Of course she is happy he seems much more aware and awake, but it has  impacted on  her ‘quiet time’ as she calls it. In the past she would assist dad to bed and then have time for herself to surf the net, embarrass us on Facebook and to watch ‘Hollyoaks’ but at the moment she isn’t having that. She confided in me that she was feeling Guilty about feeling Selfish for wanting her ‘quiet time’

But do you know what she isn’t selfish and she has every right to have a Quality of life also.

As a loving, and caring, carer, who looks after her Husband each and every hour, of each and everyday. She should not feel selfish, if her ‘quite time’ is disturbed.

It’s this  ‘quite time’ that enables her to recharge her batteries, have a bit of ‘Me Time’, and is vital for her own well being, health and mental health.

It is critically important that she is able to communicate her thoughts and feelings and not be judged, but instead be listened to and supported.

I believe quality of life is key to my dads and mums continued happiness. My mum will ensure my dads quality of life, my family must support and listen to my mother to make sure that she has her.

That support is vital to all carers in this world.

Don’t forget to care for the carer. Don’t let them silently blend into the background.

So in conclusion I feel quality of life to me is about:

• Maintaining identity: ‘See who I am!’
• Sharing decision-making: ‘Involve me!’
• Creating community: ‘Connect with me!’

For both the person who is being cared for and the carer

Let me know what you think? Share your understanding please.

Maxine

 

 

 

What’s next, What can I do?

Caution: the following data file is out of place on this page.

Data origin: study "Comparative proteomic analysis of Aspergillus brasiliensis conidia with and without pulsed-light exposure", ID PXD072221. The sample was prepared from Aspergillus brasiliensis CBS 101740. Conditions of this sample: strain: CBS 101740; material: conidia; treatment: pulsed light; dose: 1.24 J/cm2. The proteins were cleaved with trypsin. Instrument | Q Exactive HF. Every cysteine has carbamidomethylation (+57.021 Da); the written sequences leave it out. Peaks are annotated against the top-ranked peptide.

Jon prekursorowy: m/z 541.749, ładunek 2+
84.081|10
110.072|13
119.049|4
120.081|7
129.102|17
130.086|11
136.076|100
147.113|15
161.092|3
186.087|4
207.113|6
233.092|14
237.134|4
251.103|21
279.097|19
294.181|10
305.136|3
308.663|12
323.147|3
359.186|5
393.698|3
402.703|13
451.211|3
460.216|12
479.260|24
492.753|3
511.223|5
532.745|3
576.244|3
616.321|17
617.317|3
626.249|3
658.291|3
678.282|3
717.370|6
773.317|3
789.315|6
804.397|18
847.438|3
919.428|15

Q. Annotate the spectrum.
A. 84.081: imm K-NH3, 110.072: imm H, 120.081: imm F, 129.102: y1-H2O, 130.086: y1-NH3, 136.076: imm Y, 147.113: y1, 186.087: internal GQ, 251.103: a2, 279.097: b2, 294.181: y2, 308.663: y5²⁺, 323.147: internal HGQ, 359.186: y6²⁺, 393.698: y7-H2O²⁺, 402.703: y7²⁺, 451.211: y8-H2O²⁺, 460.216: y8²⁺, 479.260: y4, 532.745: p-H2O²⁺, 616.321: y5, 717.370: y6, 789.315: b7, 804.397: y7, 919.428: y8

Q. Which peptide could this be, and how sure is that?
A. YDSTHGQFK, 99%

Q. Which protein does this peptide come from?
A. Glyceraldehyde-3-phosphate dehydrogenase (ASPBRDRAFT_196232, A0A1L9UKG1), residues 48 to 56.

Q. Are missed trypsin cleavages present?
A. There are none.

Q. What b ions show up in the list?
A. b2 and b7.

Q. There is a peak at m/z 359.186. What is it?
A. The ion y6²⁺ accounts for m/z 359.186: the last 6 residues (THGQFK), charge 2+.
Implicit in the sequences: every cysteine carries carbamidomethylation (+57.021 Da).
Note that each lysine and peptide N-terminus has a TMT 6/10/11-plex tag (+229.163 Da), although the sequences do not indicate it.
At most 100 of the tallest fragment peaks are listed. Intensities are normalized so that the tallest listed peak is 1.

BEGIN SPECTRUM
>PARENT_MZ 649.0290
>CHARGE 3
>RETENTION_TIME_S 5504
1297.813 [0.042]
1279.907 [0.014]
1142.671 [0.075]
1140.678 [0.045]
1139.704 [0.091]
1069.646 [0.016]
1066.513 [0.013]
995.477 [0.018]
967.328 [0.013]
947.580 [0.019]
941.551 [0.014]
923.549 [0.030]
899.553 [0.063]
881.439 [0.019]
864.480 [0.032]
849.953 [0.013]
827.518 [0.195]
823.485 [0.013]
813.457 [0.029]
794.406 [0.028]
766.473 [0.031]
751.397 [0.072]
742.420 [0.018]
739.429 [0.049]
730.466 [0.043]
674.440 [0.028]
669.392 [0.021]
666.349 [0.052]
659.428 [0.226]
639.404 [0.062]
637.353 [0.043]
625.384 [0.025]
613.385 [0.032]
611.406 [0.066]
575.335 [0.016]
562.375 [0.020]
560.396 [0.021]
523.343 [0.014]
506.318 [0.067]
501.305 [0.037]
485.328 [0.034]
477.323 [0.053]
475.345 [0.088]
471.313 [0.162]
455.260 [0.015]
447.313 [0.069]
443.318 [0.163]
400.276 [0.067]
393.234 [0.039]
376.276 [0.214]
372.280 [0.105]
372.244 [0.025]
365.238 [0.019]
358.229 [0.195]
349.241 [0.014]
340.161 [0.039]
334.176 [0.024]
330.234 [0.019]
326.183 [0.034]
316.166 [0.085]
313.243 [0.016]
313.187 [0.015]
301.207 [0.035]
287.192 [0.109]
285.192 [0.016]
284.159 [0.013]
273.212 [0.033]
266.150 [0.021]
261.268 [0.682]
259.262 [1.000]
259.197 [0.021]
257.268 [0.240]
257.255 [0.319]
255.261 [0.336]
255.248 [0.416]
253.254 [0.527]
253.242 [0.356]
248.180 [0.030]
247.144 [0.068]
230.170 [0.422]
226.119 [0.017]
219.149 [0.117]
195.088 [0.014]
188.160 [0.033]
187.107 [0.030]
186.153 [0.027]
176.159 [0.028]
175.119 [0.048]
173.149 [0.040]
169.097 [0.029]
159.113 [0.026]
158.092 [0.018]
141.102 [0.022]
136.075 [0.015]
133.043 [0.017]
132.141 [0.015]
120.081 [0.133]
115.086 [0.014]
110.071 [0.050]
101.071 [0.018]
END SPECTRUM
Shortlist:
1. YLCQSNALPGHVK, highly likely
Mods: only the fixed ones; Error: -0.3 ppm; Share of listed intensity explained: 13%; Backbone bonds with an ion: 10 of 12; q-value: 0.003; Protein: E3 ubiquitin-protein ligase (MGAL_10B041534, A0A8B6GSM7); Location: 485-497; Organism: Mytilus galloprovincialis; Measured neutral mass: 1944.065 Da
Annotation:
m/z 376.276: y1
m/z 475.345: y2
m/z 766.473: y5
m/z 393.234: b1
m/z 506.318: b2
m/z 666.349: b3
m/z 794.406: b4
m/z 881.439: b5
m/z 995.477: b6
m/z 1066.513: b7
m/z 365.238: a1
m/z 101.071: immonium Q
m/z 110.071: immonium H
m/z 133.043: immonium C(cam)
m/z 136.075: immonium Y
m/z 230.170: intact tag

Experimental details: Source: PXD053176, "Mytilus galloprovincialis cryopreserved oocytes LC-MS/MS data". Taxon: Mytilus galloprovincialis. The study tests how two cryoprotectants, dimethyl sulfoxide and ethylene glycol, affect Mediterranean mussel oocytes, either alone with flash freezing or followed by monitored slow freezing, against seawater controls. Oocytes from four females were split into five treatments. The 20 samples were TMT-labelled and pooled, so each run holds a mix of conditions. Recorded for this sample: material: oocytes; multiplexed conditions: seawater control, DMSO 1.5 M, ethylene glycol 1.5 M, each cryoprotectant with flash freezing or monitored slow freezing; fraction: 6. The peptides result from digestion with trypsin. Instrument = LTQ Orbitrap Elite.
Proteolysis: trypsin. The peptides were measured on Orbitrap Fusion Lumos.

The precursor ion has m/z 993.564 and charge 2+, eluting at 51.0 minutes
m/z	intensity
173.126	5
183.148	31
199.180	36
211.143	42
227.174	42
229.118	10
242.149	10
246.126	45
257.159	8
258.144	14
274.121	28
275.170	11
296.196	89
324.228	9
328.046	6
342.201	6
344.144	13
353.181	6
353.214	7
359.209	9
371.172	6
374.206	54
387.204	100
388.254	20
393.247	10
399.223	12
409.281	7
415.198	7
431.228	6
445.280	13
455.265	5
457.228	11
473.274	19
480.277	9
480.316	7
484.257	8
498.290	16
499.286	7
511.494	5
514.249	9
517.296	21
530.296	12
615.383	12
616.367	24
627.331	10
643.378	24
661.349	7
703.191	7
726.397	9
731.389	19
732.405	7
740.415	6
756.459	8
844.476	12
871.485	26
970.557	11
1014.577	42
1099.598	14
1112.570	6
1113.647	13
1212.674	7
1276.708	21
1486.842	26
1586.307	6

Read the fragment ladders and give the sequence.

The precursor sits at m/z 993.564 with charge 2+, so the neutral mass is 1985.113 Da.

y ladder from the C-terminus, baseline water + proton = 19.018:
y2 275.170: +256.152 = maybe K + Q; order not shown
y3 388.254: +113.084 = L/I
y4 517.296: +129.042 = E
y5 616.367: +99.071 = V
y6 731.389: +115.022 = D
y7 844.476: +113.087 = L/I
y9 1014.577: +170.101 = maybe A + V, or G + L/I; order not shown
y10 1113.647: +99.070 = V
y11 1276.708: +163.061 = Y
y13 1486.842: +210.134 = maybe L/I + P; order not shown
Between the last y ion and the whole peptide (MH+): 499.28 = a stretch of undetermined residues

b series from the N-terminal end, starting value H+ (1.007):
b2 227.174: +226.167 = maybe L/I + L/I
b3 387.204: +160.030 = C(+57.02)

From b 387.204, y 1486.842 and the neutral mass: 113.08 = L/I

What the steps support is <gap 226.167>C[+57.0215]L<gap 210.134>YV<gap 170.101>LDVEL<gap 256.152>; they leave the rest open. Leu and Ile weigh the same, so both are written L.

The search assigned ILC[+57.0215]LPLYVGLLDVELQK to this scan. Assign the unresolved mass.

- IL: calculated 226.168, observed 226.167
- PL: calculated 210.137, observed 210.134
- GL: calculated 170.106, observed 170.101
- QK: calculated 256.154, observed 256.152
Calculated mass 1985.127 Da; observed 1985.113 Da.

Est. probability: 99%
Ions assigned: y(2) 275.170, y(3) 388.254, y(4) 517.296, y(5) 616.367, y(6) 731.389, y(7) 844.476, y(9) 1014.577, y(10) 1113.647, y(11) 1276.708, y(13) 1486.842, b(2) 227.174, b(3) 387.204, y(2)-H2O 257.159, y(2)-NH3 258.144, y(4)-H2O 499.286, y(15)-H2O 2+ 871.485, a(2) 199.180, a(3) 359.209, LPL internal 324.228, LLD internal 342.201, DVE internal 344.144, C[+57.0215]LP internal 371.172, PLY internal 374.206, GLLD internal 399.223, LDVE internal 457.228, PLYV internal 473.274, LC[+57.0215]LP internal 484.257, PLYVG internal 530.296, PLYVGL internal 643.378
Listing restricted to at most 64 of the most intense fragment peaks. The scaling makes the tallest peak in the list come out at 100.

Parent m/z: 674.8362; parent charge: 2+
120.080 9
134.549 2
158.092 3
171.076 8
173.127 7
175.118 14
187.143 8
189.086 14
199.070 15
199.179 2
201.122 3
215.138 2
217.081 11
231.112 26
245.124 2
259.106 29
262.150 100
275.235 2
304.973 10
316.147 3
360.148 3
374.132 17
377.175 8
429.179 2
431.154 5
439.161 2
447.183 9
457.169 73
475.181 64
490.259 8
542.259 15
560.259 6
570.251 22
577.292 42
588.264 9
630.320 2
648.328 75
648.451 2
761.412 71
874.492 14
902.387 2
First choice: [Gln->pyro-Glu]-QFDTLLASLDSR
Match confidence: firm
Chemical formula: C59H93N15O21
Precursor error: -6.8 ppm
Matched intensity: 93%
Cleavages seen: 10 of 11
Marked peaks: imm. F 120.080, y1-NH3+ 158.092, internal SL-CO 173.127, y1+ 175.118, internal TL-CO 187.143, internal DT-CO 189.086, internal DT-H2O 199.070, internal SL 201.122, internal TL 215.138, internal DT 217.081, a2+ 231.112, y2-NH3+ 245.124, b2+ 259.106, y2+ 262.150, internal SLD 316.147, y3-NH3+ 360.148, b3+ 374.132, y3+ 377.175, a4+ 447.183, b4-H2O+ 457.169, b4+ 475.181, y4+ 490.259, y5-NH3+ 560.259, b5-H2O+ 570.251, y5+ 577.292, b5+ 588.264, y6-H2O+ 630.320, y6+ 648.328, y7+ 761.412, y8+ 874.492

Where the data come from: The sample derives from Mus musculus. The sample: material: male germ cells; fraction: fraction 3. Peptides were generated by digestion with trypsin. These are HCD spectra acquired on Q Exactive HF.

Today I am sat at home, waiting  to do some one to one session with learners (working from home), had appointments booked in but sadly not one completed at the moment and its gone 12:00 (tick tock). However, I have had an interesting call about a new idea for a support site and I am now questioning what I want to do next.

Don’t get me wrong assessing in general is a good job and it fits with my life but like today, I have not had a session completed, sadly people not picking up the phone, no work to mark so in some sense it becomes hard to ensure someone’s learning journey is consistent and meaningful. Commitment sometimes is lacking or schedules change in care and people just don’t let me know.

So I am now sat here thinking (cogs turning, head full).

My ultimate goal was to go into more training, motivational sessions to get people to buy into the care and how to be the best. I wanted to get a community talking about care but not sure how.

I see the best but some times not the so good (poor practice and care). I set up my Facebook page and this blog to try to get a community talking and sharing their stories but to be honest its not working. Have less then 100 likes on FB page which if you consider the amount of people in care that’s just nothing. Followers on word-press I have 21. Is this because I don’t use profanities, I do a blow by blow log of my day, is it because people just don’t talk about care or is it people in care just don’t have the time.

So where am I going wrong? What do I need to do?  Where do I go from here?